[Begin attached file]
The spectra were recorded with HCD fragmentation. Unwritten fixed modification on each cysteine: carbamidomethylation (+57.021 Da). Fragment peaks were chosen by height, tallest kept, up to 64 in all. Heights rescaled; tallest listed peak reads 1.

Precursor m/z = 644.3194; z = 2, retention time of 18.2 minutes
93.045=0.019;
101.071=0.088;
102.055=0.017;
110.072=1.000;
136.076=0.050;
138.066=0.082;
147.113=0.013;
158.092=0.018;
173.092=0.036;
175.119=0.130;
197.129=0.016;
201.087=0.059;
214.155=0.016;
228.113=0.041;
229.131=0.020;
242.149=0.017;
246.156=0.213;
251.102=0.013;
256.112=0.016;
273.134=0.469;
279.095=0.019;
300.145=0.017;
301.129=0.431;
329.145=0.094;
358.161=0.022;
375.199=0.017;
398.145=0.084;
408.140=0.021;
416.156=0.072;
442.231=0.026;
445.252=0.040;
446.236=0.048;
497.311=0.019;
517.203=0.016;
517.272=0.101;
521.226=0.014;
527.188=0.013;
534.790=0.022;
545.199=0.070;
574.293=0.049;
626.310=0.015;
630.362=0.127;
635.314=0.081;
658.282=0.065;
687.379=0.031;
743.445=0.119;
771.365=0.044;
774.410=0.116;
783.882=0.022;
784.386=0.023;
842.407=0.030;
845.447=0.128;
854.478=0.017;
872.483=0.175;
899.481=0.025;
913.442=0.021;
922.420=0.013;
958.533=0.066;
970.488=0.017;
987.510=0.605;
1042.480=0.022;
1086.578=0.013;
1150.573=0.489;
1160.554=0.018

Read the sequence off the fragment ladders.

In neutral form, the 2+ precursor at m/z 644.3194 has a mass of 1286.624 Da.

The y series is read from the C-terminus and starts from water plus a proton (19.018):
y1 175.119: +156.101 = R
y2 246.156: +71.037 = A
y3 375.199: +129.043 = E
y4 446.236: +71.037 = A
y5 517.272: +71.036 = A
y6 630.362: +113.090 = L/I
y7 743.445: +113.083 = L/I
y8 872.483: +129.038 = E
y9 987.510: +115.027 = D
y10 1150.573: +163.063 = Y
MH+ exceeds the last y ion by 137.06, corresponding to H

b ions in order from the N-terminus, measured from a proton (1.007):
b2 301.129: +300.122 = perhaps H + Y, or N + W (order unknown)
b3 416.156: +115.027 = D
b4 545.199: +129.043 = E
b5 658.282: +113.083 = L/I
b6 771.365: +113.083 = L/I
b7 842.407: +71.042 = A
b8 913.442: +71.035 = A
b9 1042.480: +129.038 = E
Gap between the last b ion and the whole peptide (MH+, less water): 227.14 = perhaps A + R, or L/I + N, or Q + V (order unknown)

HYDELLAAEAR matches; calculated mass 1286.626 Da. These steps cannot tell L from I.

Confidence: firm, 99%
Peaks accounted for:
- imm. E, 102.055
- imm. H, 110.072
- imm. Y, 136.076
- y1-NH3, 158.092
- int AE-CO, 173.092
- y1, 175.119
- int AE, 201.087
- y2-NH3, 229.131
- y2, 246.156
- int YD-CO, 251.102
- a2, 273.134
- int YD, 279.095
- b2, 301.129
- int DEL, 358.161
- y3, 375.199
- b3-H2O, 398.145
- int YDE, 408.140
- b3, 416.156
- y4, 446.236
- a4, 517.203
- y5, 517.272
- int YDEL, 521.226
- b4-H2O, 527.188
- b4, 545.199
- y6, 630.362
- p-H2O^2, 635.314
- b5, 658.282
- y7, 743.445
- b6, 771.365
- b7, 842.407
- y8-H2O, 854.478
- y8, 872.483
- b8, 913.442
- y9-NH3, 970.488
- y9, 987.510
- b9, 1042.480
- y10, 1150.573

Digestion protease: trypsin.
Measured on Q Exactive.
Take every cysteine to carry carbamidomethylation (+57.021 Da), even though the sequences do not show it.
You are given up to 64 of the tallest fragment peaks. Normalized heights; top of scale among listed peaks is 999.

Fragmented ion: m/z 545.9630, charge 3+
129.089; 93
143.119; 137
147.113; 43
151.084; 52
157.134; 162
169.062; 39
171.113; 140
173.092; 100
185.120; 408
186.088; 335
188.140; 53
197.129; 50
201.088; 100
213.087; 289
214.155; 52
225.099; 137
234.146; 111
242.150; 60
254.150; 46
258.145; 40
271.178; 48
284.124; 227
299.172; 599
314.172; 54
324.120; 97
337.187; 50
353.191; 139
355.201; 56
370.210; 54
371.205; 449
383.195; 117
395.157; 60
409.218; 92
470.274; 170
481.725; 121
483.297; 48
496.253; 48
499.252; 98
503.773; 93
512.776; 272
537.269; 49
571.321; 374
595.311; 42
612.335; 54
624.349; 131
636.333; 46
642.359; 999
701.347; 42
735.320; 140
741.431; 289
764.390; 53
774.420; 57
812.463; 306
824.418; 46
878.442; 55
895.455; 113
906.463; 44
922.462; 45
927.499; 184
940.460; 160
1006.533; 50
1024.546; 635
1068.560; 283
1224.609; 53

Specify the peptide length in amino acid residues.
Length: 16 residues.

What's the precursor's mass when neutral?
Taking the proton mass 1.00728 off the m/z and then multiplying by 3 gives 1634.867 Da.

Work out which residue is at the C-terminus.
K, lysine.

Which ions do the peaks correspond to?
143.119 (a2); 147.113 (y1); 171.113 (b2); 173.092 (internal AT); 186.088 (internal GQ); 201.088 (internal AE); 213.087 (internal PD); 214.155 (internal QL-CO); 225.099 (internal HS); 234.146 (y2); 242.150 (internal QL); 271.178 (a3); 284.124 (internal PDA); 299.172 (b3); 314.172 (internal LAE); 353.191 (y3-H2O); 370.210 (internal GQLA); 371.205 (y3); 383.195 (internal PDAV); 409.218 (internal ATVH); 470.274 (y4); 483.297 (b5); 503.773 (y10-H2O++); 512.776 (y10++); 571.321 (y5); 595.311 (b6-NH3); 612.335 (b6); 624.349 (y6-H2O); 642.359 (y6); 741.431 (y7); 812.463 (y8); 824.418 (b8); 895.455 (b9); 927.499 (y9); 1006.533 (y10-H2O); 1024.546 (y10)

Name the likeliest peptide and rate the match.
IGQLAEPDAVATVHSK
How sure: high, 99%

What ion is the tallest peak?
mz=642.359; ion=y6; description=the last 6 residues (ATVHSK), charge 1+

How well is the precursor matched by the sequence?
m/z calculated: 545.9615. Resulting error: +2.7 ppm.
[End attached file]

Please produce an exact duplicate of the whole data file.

The spectra were recorded with HCD fragmentation. Unwritten fixed modification on each cysteine: carbamidomethylation (+57.021 Da). Fragment peaks were chosen by height, tallest kept, up to 64 in all. Heights rescaled; tallest listed peak reads 1.

Precursor m/z = 644.3194; z = 2, retention time of 18.2 minutes
93.045=0.019;
101.071=0.088;
102.055=0.017;
110.072=1.000;
136.076=0.050;
138.066=0.082;
147.113=0.013;
158.092=0.018;
173.092=0.036;
175.119=0.130;
197.129=0.016;
201.087=0.059;
214.155=0.016;
228.113=0.041;
229.131=0.020;
242.149=0.017;
246.156=0.213;
251.102=0.013;
256.112=0.016;
273.134=0.469;
279.095=0.019;
300.145=0.017;
301.129=0.431;
329.145=0.094;
358.161=0.022;
375.199=0.017;
398.145=0.084;
408.140=0.021;
416.156=0.072;
442.231=0.026;
445.252=0.040;
446.236=0.048;
497.311=0.019;
517.203=0.016;
517.272=0.101;
521.226=0.014;
527.188=0.013;
534.790=0.022;
545.199=0.070;
574.293=0.049;
626.310=0.015;
630.362=0.127;
635.314=0.081;
658.282=0.065;
687.379=0.031;
743.445=0.119;
771.365=0.044;
774.410=0.116;
783.882=0.022;
784.386=0.023;
842.407=0.030;
845.447=0.128;
854.478=0.017;
872.483=0.175;
899.481=0.025;
913.442=0.021;
922.420=0.013;
958.533=0.066;
970.488=0.017;
987.510=0.605;
1042.480=0.022;
1086.578=0.013;
1150.573=0.489;
1160.554=0.018

Read the sequence off the fragment ladders.

In neutral form, the 2+ precursor at m/z 644.3194 has a mass of 1286.624 Da.

The y series is read from the C-terminus and starts from water plus a proton (19.018):
y1 175.119: +156.101 = R
y2 246.156: +71.037 = A
y3 375.199: +129.043 = E
y4 446.236: +71.037 = A
y5 517.272: +71.036 = A
y6 630.362: +113.090 = L/I
y7 743.445: +113.083 = L/I
y8 872.483: +129.038 = E
y9 987.510: +115.027 = D
y10 1150.573: +163.063 = Y
MH+ exceeds the last y ion by 137.06, corresponding to H

b ions in order from the N-terminus, measured from a proton (1.007):
b2 301.129: +300.122 = perhaps H + Y, or N + W (order unknown)
b3 416.156: +115.027 = D
b4 545.199: +129.043 = E
b5 658.282: +113.083 = L/I
b6 771.365: +113.083 = L/I
b7 842.407: +71.042 = A
b8 913.442: +71.035 = A
b9 1042.480: +129.038 = E
Gap between the last b ion and the whole peptide (MH+, less water): 227.14 = perhaps A + R, or L/I + N, or Q + V (order unknown)

HYDELLAAEAR matches; calculated mass 1286.626 Da. These steps cannot tell L from I.

Confidence: firm, 99%
Peaks accounted for:
- imm. E, 102.055
- imm. H, 110.072
- imm. Y, 136.076
- y1-NH3, 158.092
- int AE-CO, 173.092
- y1, 175.119
- int AE, 201.087
- y2-NH3, 229.131
- y2, 246.156
- int YD-CO, 251.102
- a2, 273.134
- int YD, 279.095
- b2, 301.129
- int DEL, 358.161
- y3, 375.199
- b3-H2O, 398.145
- int YDE, 408.140
- b3, 416.156
- y4, 446.236
- a4, 517.203
- y5, 517.272
- int YDEL, 521.226
- b4-H2O, 527.188
- b4, 545.199
- y6, 630.362
- p-H2O^2, 635.314
- b5, 658.282
- y7, 743.445
- b6, 771.365
- b7, 842.407
- y8-H2O, 854.478
- y8, 872.483
- b8, 913.442
- y9-NH3, 970.488
- y9, 987.510
- b9, 1042.480
- y10, 1150.573

Digestion protease: trypsin.
Measured on Q Exactive.
Take every cysteine to carry carbamidomethylation (+57.021 Da), even though the sequences do not show it.
You are given up to 64 of the tallest fragment peaks. Normalized heights; top of scale among listed peaks is 999.

Fragmented ion: m/z 545.9630, charge 3+
129.089; 93
143.119; 137
147.113; 43
151.084; 52
157.134; 162
169.062; 39
171.113; 140
173.092; 100
185.120; 408
186.088; 335
188.140; 53
197.129; 50
201.088; 100
213.087; 289
214.155; 52
225.099; 137
234.146; 111
242.150; 60
254.150; 46
258.145; 40
271.178; 48
284.124; 227
299.172; 599
314.172; 54
324.120; 97
337.187; 50
353.191; 139
355.201; 56
370.210; 54
371.205; 449
383.195; 117
395.157; 60
409.218; 92
470.274; 170
481.725; 121
483.297; 48
496.253; 48
499.252; 98
503.773; 93
512.776; 272
537.269; 49
571.321; 374
595.311; 42
612.335; 54
624.349; 131
636.333; 46
642.359; 999
701.347; 42
735.320; 140
741.431; 289
764.390; 53
774.420; 57
812.463; 306
824.418; 46
878.442; 55
895.455; 113
906.463; 44
922.462; 45
927.499; 184
940.460; 160
1006.533; 50
1024.546; 635
1068.560; 283
1224.609; 53

Specify the peptide length in amino acid residues.
Length: 16 residues.

What's the precursor's mass when neutral?
Taking the proton mass 1.00728 off the m/z and then multiplying by 3 gives 1634.867 Da.

Work out which residue is at the C-terminus.
K, lysine.

Which ions do the peaks correspond to?
143.119 (a2); 147.113 (y1); 171.113 (b2); 173.092 (internal AT); 186.088 (internal GQ); 201.088 (internal AE); 213.087 (internal PD); 214.155 (internal QL-CO); 225.099 (internal HS); 234.146 (y2); 242.150 (internal QL); 271.178 (a3); 284.124 (internal PDA); 299.172 (b3); 314.172 (internal LAE); 353.191 (y3-H2O); 370.210 (internal GQLA); 371.205 (y3); 383.195 (internal PDAV); 409.218 (internal ATVH); 470.274 (y4); 483.297 (b5); 503.773 (y10-H2O++); 512.776 (y10++); 571.321 (y5); 595.311 (b6-NH3); 612.335 (b6); 624.349 (y6-H2O); 642.359 (y6); 741.431 (y7); 812.463 (y8); 824.418 (b8); 895.455 (b9); 927.499 (y9); 1006.533 (y10-H2O); 1024.546 (y10)

Name the likeliest peptide and rate the match.
IGQLAEPDAVATVHSK
How sure: high, 99%

What ion is the tallest peak?
mz=642.359; ion=y6; description=the last 6 residues (ATVHSK), charge 1+

How well is the precursor matched by the sequence?
m/z calculated: 545.9615. Resulting error: +2.7 ppm.